The participatory interface
In this article I will explore the role of the interface as an artifact and how this invites users to (take) certain actions of participation within an online community. As a case I will use the discussion-board of the social network site Last.fm. On this board there’s a lot of room for users of the site to share their ideas for the website on different levels. By using this community forum and it’s different functions, members of the site can help constructing the space of the network.
Introduction: what are online communities?
A lot has changed in the online world since the so-called Web 2.0 is gradually replacing its predecessor Web 1.0. Especially in online communities and networks this more interactive form of the Internet offers the regular user more possibilities. Other sites still are classifiable as Web 1.0 or as the ‘old web’ (Cormode & Krishnamurthy 2008, 1).
First it is important to understand the term online community, a space within the World Wide Web in which people can interact with each other. An early definition is given in Howard Rheingold’s The Virtual Community: Homesteading on the Electronic Frontier: “Virtual communities are social aggregations that emerge from the Net when enough people carry on those public discussions long enough, with sufficient human feeling, to form webs of personal relationships in cyberspace” (Rheingold 1993, 6). In this sense Rheingold makes the comparison between the virtual and online community, which appears to be similar to real life: “People in virtual communities do just about everything people do in real life, but we leave our bodies behind” (idem, 5). In certain areas there are striking differences though. Online communities have a different form of “interaction, communication and coordination […] than when people meet face-to-face” (Kollock and Smith 1999, 3). This leads to the idea that online networks and communities are used to connect people with each other (idem, 3) who might never actually meet in real life (Rheingold 1993, 4). The role of the body isn’t big anymore when communicating in an online community, but as a user you are in a way a citizen, a habitant (idem, 11). Just like a regular citizen this means there are usually certain norms and rules to obey and behavioural expectations to meet (Sproull and Kiesler 1991, 50-51).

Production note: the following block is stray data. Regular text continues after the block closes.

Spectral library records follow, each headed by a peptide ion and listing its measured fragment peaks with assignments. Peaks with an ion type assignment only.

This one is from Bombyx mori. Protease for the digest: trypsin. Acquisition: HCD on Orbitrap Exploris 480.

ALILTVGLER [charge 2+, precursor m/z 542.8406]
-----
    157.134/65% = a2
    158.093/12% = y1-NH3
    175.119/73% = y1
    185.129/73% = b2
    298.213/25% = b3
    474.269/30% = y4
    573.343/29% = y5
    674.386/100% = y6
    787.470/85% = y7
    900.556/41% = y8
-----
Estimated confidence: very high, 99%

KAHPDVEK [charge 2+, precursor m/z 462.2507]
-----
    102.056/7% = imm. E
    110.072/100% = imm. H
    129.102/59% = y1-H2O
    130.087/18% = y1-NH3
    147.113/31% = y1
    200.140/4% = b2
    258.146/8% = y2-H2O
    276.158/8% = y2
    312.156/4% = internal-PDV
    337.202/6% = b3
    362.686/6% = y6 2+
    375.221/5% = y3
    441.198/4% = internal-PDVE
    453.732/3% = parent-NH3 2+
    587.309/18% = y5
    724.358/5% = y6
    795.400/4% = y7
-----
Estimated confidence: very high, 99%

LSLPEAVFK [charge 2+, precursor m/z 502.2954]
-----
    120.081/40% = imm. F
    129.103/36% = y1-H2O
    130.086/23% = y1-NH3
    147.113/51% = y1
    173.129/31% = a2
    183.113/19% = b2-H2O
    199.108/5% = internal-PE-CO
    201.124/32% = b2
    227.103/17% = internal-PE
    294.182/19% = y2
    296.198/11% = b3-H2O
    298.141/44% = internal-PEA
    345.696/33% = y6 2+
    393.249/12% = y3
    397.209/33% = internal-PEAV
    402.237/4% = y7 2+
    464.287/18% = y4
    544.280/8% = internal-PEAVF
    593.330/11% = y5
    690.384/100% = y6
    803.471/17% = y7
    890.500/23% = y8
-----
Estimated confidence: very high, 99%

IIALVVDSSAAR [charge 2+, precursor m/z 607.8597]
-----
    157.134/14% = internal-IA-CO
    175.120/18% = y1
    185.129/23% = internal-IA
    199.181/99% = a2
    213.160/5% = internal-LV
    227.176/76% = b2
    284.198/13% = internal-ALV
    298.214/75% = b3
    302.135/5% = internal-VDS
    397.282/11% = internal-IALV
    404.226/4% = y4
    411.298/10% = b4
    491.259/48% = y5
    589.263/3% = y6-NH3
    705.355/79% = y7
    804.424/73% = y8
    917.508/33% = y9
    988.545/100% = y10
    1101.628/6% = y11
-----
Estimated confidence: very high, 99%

Since the emerge of online communities (like Arpanet in the seventies), people unexpectedly started to use these networks to build up social relations “across barriers of land and time” (Rheingold 1993, 8), so the idea of online communities goes back to the earlier stages of what would later become the Internet.
Differences between Web 1.0 and Web 2.0
Gradually, Web 2.0 is replacing Web 1.0 as the standard on the Internet. In 2008, Graham Cormode and Balachander Krishnamurthy wrote the essay “Key Differences between Web 1.0 and Web 2.0”, which summarizes the most important differences between these terms. As the essential difference, Cormode and Krishnamurthy state that the content in Web 1.0 was created by a few, and that most members or users were passive consumers of the content given by the few. In contrast to this, all participants are able to create content in Web 2.0 (Cormode and Krishnamurthy 2008, 2).